As if to answer Celsi’s criticism, Hillary Clinton spent a good half-hour after Sunday’s event shaking hands, taking pictures and signing placards for guests. She gave no further insight into her 2016 plans, but played along with those who urged her into the race.

“We’re so ready!” one fan told her.

“Thank you very much!” Clinton replied happily.

“Can I call you Madam President yet?” a man asked. “No,” Clinton replied good-naturedly. “No, no, no.”

Sunday’s cookout, on a field of brilliant emerald green, offered an Iowa restart of sorts, even if it was Clinton’s second steak fry — she spoke in 2007 — and her husband’s fourth. But she hinted the stop would not be her last.

“It’s really great to be back,” Clinton said in concluding her speech. “Let’s not let another seven years go by.”

Before speaking, the Clintons took their obligatory turns wrangling steaks as dozens of cameras recorded the moment and the couple ignored shouted questions from reporters behind a metal barricade: How’s it feel to be back in Iowa? Can she win this time, Mr. President?

Though bright, Hillary Clinton’s solo turn in the 2016 Iowa spotlight is likely to be brief.

On Wednesday, Vice President Joe Biden is planning to visit Des Moines, where he is expected to address a group of nuns launching a cross-country voter-registration bus tour. Also Sunday, Sen. Bernie Sanders of Vermont, a far-left independent who mainly votes with Democrats in Congress, said on NBC’s “Meet the Press” that he was contemplating a 2016 bid for president.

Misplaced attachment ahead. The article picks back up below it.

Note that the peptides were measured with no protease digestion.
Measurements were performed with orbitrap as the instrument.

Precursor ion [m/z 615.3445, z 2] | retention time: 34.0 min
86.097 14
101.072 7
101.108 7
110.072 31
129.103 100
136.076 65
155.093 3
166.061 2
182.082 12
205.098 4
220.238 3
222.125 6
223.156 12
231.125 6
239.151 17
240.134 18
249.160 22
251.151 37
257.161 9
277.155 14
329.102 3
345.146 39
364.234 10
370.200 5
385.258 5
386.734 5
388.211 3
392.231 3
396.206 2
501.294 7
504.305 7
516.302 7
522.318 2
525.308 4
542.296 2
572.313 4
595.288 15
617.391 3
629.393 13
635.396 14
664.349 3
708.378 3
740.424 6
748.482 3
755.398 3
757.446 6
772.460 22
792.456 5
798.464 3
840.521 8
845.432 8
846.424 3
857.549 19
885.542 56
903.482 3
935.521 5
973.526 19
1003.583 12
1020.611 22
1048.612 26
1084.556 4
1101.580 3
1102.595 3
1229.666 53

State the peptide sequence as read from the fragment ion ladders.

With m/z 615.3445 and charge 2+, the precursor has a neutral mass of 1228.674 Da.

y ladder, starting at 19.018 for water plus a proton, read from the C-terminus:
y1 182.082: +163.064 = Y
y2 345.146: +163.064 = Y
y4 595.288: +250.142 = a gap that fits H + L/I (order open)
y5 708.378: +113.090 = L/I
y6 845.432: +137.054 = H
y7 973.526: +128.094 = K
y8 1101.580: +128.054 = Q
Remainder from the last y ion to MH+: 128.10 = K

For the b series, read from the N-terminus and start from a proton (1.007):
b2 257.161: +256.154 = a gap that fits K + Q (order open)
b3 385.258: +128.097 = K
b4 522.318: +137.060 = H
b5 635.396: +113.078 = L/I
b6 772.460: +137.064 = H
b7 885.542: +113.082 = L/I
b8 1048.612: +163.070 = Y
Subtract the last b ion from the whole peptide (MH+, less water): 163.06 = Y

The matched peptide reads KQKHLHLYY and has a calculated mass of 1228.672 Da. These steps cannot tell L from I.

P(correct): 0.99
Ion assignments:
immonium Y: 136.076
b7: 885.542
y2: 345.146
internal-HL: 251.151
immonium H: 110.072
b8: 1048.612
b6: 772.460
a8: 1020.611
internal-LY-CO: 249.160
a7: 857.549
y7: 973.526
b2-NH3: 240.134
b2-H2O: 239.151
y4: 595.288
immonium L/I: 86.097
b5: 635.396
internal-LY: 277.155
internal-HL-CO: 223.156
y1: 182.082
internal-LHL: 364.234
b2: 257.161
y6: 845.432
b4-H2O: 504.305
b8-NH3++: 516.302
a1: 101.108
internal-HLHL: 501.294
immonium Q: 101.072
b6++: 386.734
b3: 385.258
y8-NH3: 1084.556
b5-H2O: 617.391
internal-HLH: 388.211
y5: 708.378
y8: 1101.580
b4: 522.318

He also appeared in Iowa over the weekend, but his visit drew only a small fraction of the attention devoted to the Clintons.

Times staff writers Cathleen Decker and Maeve Reston contributed to this report.

AFP Photo/Thomas Samson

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Analysis: How Bill Clinton, Improbably, Became America’s Favorite Politician

By Mark Z. Barabak, Los Angeles Times

When Bill Clinton left the White House in January 2001, Americans had experienced quite enough of the boisterous Big Dog and his unending dramas, both personal and political.

Republican George W. Bush defeated Clinton’s vice president and preferred successor, fellow Democrat Al Gore, in no small part due to an enervating electoral affliction known as Clinton fatigue.

It hardly mattered that the incumbent was nowhere on the ballot. When Bush solemnly pledged to “restore honor and dignity” to the Oval Office, it was widely accepted as a not-terribly-veiled dig at the adulterous Clinton and his carryings-on with the pizza-delivering intern Monica Lewinsky.

In 1998, the Democrats had managed the rare feat of gaining congressional seats in a midterm election. But that was more a testament to Republican overreach than a tribute to the soon-to-be-impeached president.

When he wasn’t battling to stay in office, Clinton raised money for Democrats but was otherwise of little political utility — in much the same way President Barack Obama finds himself battered and belittled at this unhappy midpoint of his second term.

All of which makes it rather remarkable that today Clinton, as reviled a figure as ever served in the White House, stands as arguably the most popular political figure in America.

It’s not just his desirability to campaign for Democrats who, apart from distant fundraising assistance, want absolutely nothing to do with the current occupant of the White House. (First lady Michelle Obama, however, is still OK to visit.)

A new NBC/Wall Street Journal poll showed that, alone among today’s major political figures, Clinton is seen in an overwhelmingly positive light, with 56 percent approving of the former president compared to 21 percent who disapprove.